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Ecotoxicology and Environmental Safety 164 (2018) 270–276
Contents lists available at ScienceDirect
Ecotoxicology and Environmental Safety
journal homepage: www.elsevier.com/locate/ecoenv
Passivating effect of dehydrated sludge and sepiolite on arsenic
contaminated soil
T
⁎
Chuxiong Denga,b,1, Jiajun Wena,b,1, Zhongwu Lia,b, , Ninglin Luob,c, Mei Huangb,c, Ren Yangb,c
a
College of Resources and Environmental Sciences, Hunan Normal University, Changsha 410081, Hunan, PR China
College of Environmental Science and Engineering, Hunan University, Changsha 410082, PR China
c
Key Laboratory of Environmental Biology and Pollution Control (Hunan University), Ministry of Education, Changsha 410082, PR China
b
A R T I C LE I N FO
A B S T R A C T
Keywords:
Sepiolite
Dehydrated sludge
Arsenic
Passivator
Exploring an efficient and economical method to remove arsenic from soil is of great practical significance but
there were few studies on the combined use of sepiolite and dehydrated sludge as a repair agent to passivate
heavy metals. Through soil passivation experiments, arsenic sequential extractions, and analysis of basic physicochemical properties of contaminated soils and repair agents, this study was to explore the applicability of
dehydrated sludge–sepiolite compound repair agents and dehydrated sludge individual repair agents to passivate
soil arsenic and its passivating effect. After passivation experiment, the best remediation period was 1–10 days.
The best cultivated time was 10 day using DS2 repair agent. With a comparison of passivation effect of different
repair agents, it was found that the best treatment group in individual repair agents was DS2 (10 days), and the
best treatment group in compound repair agents was S1 (1 day). The passivation effect of individual repair
agents was better than compound repair agents in 10–days cultivation. In the short term, the repair effect was
increasing and then decreasing, thus this experiment was only suitable for use as a short-term repair method. The
application of dehydrated sludge combined with sepiolite as repair agents provided a new way for both making
full use of dehydrated sludge and controlling metal mobility.
1. Introduction
Nowadays, heavy metal pollution in the soil has become an environmental problem that could not be ignored (Huang et al., 2015a,
2015b; Weil et al., 2016). Among them, arsenic in the soil will cause
great harm to the environment, and it will enter the human body
through the food chain, causing harm to the human body (Fresno et al.,
2016; Huang et al., 2014). The acceptable level (second grade, for
agriculture) in paddy soil was 30 mg/kg in the south of China
(Lingamdinne et al., 2016). The research and development of arseniccontaminated site remediation technology is a research hotspot, and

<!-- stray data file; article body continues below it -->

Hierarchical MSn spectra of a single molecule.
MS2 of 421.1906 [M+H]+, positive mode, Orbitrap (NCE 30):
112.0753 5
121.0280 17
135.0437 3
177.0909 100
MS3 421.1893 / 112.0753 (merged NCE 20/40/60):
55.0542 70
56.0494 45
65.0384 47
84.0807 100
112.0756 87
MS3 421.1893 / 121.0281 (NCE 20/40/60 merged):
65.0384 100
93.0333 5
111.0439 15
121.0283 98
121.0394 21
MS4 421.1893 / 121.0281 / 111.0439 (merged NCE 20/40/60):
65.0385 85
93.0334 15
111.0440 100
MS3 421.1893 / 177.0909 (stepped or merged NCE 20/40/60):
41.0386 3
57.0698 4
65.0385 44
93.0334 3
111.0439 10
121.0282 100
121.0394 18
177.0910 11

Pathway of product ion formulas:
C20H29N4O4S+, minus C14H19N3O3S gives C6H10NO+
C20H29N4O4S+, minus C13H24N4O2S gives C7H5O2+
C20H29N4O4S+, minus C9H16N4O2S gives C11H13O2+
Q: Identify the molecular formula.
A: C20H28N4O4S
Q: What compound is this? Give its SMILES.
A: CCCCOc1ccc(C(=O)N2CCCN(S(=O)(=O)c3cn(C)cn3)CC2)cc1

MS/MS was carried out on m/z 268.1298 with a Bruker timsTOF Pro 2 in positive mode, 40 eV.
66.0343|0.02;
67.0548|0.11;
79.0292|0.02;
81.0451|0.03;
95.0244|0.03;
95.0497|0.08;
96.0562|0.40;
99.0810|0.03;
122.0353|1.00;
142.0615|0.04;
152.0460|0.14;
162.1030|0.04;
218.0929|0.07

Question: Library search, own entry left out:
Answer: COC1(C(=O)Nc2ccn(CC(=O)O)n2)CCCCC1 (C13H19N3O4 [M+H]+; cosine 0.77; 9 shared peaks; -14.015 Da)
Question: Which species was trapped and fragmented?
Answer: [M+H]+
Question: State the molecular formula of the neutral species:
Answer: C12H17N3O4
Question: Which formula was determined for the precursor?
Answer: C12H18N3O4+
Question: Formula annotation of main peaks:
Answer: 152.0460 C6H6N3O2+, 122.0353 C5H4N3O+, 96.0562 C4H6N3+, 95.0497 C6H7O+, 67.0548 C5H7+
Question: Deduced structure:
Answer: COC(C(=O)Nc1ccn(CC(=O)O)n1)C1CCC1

many technologies such as physical, chemical and biological remediation have been formed (Hu et al., 2007; Zhang et al., 2013). However,
there are problems such as poor control effect, serious soil destruction,
short-term and secondary pollution. Therefore, exploring an efficient
and economical method to remove arsenic from soil is of great practical
significance.
Sludge, as a by-product of urban sewage treatment process, has
become a heavy burden of sewage treatment plants due to high yield,
high treatment cost and high treatment difficulty (Iqbal et al., 2012).
Therefore, the use of sludge as a modifying agent for the rehabilitation
of arsenic-contaminated sites can not only utilize sludge bio-energy, but
also improve the heavy metal pollution of contaminated soil (Wang
et al., 2018). At present, the commonly used passivation repair agents
contained phosphate, alkaline matter, clay minerals and organic materials (Huang et al., 2018, 2016). As one of the key components of the
soil, clay minerals are one of the most environmentally friendly passivation agents (Nie et al., 2018). Sepiolite is a fibrous magnesium silicate
hydrate with strong surface adsorption and ion exchange capacity
(Shen et al., 2016). China is one of the few countries in the world that
are rich in producing sepiolite (Zhang and He, 2016). In recent years,
some scholars at home and abroad have applied sepiolite to the in-situ
passivation repair of heavy metal contaminated soil and have achieved
good results (Keller et al., 2005; Yang et al., 2013). However, there
were few studies on the combined use of sepiolite and dehydrated
sludge as a repair agent to passivate heavy metals.
In this study, dehydrated sludge was used to compound sepiolite as
compound repair agent to passivate soil arsenic, and dehydrated sludge
⁎
Corresponding author at: College of Resources and Environmental Sciences, Hunan Normal University, Changsha 410081, Hunan, PR China.